LINDA GYULAI, MONTREAL GAZETTE
The sign for the downtown campus of the Lester B. Pearson School Board vocational college doesn’t mention college or school.
In fact, the sign outside Suite 810 in an 18-storey office building on Robert-Bourassa Blvd., near the corner of Ste-Catherine St. W., says it’s home to Lester B. Pearson School Board Career Programs.
Yet the office directory downstairs calls it the Lester B. Pearson Vocational College, and says the school also occupies five other offices on three floors.
Indeed, when the West Island school board inaugurated the “downtown campus” in March 2014, it described the site as an innovative international vocational college.
But Lester B. Pearson Vocational College doesn’t exist, according to Quebec business records.
Moreover, it’s not to be confused with LBP Vocational College, which is a business name used by a numbered company that was registered in Quebec in January 2014 by Naveen Kolan. He’s a Toronto-based businessman whose Ontario firm, Edu Edge Inc., signed an agreement with the Lester B. Pearson School Board in 2013 to recruit students in India for the board’s growing international student program.
LBP Vocational College’s business address in Montreal is a suite in a highrise office building on de la Gauchetière St. that is advertised on the web as a virtual office space and that appears to be used by numerous companies as their address.
Cash-strapped Quebec school boards, including Lester B. Pearson, have turned to international student enrolment in recent years as an attractive revenue stream. But as a notice posted recently on the West Island board’s website suggests, private interests are also profiting from the influx of foreign students, who can benefit from a Quebec program offering fast-tracked immigration.
And the array of private businesses and public school board programs that have sprouted up — and in some cases, partnered — to generate revenue from international enrolment are creating a confused picture of who’s in charge and where millions of dollars in tuition fees are going.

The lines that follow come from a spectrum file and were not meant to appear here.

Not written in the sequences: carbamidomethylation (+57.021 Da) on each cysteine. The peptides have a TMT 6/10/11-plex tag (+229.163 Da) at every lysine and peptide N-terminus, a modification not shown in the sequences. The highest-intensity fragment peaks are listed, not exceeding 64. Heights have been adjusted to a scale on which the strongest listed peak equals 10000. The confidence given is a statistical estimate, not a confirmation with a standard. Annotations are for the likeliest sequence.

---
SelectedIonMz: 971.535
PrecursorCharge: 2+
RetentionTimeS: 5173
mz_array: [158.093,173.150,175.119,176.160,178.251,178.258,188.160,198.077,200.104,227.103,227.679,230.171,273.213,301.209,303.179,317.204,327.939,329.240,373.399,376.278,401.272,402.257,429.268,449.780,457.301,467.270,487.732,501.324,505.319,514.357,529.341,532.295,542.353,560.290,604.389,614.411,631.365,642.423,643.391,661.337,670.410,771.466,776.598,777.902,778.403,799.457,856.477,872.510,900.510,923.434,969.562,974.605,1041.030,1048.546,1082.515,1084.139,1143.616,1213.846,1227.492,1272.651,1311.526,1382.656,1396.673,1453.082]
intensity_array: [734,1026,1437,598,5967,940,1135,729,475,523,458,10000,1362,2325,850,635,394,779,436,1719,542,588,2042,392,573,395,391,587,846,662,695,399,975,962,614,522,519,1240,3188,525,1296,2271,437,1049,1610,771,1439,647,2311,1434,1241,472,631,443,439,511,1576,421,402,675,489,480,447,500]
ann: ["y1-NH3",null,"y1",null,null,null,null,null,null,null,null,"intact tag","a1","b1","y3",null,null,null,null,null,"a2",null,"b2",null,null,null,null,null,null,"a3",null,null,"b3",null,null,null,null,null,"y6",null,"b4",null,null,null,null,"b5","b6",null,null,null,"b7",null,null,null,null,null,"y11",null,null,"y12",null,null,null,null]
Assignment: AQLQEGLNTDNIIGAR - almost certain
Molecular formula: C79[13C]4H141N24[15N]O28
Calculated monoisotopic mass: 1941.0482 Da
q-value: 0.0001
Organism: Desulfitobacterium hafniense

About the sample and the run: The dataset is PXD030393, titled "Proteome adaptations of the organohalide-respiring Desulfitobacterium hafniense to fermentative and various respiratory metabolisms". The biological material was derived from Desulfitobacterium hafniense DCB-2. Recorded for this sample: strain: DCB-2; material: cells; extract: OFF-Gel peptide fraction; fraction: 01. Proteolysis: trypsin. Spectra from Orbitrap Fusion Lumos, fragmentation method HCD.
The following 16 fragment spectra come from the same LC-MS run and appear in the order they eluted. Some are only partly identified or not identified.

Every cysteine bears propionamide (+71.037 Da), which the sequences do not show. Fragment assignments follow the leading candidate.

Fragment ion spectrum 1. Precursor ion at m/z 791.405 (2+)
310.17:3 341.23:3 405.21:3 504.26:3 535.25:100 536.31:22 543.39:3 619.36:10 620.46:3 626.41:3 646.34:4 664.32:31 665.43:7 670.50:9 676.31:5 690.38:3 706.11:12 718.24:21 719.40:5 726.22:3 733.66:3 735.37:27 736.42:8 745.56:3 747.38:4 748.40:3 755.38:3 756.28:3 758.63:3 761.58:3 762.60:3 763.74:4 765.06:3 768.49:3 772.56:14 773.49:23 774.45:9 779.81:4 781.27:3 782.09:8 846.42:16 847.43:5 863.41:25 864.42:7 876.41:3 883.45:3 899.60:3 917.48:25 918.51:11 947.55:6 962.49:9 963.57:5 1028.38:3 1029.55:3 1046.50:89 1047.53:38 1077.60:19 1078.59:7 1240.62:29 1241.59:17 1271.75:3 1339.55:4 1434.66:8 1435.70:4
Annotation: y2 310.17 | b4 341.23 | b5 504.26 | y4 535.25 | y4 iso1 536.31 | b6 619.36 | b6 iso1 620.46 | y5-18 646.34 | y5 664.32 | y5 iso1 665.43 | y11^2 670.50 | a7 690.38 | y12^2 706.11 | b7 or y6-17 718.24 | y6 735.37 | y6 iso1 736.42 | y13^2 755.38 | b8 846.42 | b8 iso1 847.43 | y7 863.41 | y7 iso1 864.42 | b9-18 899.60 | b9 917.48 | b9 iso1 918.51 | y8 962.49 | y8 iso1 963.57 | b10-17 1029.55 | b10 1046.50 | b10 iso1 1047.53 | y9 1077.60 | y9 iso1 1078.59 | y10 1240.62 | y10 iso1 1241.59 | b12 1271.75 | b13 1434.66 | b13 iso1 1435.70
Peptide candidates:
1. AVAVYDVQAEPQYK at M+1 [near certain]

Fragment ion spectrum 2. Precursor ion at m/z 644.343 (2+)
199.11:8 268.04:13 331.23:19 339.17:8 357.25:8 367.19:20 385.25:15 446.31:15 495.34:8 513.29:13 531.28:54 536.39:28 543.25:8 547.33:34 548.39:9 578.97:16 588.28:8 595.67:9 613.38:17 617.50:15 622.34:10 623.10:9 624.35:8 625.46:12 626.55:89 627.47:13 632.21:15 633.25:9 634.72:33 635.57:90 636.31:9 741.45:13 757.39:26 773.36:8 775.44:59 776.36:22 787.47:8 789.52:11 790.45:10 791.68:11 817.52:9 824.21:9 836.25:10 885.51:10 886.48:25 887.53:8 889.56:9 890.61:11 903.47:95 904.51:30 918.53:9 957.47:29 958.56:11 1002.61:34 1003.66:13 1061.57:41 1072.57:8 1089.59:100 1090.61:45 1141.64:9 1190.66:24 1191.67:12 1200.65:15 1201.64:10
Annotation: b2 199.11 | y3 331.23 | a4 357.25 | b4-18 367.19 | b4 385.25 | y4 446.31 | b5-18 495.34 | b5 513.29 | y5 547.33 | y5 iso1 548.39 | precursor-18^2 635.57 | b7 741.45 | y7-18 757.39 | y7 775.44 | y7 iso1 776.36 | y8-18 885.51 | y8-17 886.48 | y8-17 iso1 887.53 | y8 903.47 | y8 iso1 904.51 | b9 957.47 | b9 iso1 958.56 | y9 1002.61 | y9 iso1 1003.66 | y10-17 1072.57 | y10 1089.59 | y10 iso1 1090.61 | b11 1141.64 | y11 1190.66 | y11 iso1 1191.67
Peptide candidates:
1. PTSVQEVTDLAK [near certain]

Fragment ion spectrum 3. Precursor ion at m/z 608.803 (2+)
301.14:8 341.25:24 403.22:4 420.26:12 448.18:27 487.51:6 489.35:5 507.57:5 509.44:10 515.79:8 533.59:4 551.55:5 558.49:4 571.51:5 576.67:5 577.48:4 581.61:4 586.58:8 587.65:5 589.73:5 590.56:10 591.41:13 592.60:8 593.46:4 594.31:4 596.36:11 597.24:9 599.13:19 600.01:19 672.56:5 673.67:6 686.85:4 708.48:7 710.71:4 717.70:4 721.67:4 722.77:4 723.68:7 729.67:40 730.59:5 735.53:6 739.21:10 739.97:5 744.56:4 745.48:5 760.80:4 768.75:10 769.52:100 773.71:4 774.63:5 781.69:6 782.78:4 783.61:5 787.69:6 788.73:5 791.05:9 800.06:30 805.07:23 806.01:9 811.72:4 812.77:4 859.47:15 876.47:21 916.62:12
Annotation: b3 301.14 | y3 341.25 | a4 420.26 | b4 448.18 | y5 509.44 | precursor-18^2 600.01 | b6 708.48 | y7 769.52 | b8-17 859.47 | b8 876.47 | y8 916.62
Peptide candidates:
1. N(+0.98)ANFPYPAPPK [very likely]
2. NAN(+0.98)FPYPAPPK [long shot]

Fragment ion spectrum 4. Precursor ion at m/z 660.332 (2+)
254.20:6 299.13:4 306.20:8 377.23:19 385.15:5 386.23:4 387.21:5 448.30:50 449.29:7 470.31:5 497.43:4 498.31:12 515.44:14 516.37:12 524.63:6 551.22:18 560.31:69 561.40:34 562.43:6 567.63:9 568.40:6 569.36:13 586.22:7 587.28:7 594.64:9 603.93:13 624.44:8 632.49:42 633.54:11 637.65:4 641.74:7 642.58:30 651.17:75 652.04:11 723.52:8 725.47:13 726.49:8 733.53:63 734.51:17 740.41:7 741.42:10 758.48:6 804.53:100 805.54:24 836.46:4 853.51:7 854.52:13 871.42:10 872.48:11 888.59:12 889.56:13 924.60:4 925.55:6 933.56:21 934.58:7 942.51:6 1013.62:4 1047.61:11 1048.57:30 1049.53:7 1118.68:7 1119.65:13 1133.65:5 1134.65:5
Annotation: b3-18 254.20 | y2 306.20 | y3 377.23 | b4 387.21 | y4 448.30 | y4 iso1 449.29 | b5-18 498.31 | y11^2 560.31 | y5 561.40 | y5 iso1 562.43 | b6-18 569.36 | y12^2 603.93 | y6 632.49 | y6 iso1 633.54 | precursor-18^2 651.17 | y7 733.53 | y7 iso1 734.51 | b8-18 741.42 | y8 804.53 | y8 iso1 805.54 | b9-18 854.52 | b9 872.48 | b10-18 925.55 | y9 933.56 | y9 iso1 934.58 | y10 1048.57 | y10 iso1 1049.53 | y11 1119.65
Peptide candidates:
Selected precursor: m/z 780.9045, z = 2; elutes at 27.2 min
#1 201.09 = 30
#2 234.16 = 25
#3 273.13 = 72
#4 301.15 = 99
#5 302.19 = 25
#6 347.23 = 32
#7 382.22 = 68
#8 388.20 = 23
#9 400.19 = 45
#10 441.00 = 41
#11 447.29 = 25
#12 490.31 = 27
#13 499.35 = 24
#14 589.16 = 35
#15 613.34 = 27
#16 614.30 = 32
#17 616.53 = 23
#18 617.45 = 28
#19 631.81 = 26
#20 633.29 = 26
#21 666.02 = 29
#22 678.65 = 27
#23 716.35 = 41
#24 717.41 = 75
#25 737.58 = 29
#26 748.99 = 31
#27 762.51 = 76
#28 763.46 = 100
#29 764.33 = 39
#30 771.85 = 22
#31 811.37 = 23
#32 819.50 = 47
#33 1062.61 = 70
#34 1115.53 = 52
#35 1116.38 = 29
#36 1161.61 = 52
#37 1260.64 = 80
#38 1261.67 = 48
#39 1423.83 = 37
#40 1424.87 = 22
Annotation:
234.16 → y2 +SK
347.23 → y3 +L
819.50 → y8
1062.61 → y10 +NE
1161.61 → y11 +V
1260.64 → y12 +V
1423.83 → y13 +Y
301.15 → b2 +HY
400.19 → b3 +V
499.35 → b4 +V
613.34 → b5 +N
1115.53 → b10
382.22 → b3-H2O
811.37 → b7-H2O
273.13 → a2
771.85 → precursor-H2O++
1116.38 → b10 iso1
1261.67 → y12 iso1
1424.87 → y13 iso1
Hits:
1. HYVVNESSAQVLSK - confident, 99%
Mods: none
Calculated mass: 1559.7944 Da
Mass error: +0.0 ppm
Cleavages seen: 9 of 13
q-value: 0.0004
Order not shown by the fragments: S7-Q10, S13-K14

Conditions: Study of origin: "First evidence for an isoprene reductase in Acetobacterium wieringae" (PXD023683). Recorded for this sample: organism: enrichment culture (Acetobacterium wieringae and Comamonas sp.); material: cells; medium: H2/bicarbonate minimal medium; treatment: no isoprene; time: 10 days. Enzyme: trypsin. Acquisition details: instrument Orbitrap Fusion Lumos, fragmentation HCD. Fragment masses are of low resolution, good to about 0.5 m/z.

A message on the Pearson board website, addressed to “all international vocational students,” advises that “all tuition fees/transfers need to be paid ONLY to ‘Lester B. Pearson School Board’. The name ‘LBP Vocational College’ refers to a privately owned enterprise with no affiliation to the Lester B. Pearson School Board so tuitions paid to this entity ARE NOT payments made to the school board.”
Room 810 of 1255 Robert-Bourassa also serves as the head office of Matrix College of Management Technology and Healthcare Inc., according to Quebec business records. It’s a private company created in Quebec in August 2014 and registered to Kolan.
Pearson board chairperson Suanne Stein Day said on Friday that it’s the school board that pays the rent on the offices it occupies at 1255 Robert-Bourassa. She added that Matrix College of Management Technology and Healthcare is not affiliated with the school board and doesn’t to her knowledge have offices in the school board’s downtown campus.
The staff who teach and do administrative work at the downtown campus are school board employees, she said.
Kolan did not return messages seeking comment.
He also registered a company in Quebec in June that operates under the name SWL Vocational College. That company is headquartered in a downtown Sherbrooke St. W. office building.
Kolan’s Edu Edge partnered with Sir Wilfrid Laurier School Board in 2015 to create a computing support vocational training program for international students. But Maxeen Jolin, communications coordinator for the Laval school board, said it never got off the ground. Edu Edge had a contract for a professional sales program at a Sir Wilfrid Laurier School Board vocational centre, and that contract ended in August, she added.
Jolin said the board became aware that a company was registered as SWL Vocational College, but “it wasn’t done with our authorization.”
“It’s not something we consented to.”
Quebec’s anti-corruption unit, UPAC, is investigating allegations of irregularities at Lester B. Pearson and at a second board, the English Montreal School Board. Quebec’s education department also appointed an auditor to investigate the two boards.
Stein Day said she can’t answer questions about Edu Edge’s agreement with her board because of the audit and investigation.
When the downtown campus opened, the school board initially took offices on one floor, she said. The board has been restructuring its international department, which involved “severing employment ties,” she said, and is about to vacate the Robert-Bourassa building.
“We’re in the process of moving those students to our Verdun adult and career centre,” Stein Day said. “Over the holidays, everything will be moved to the new centre.”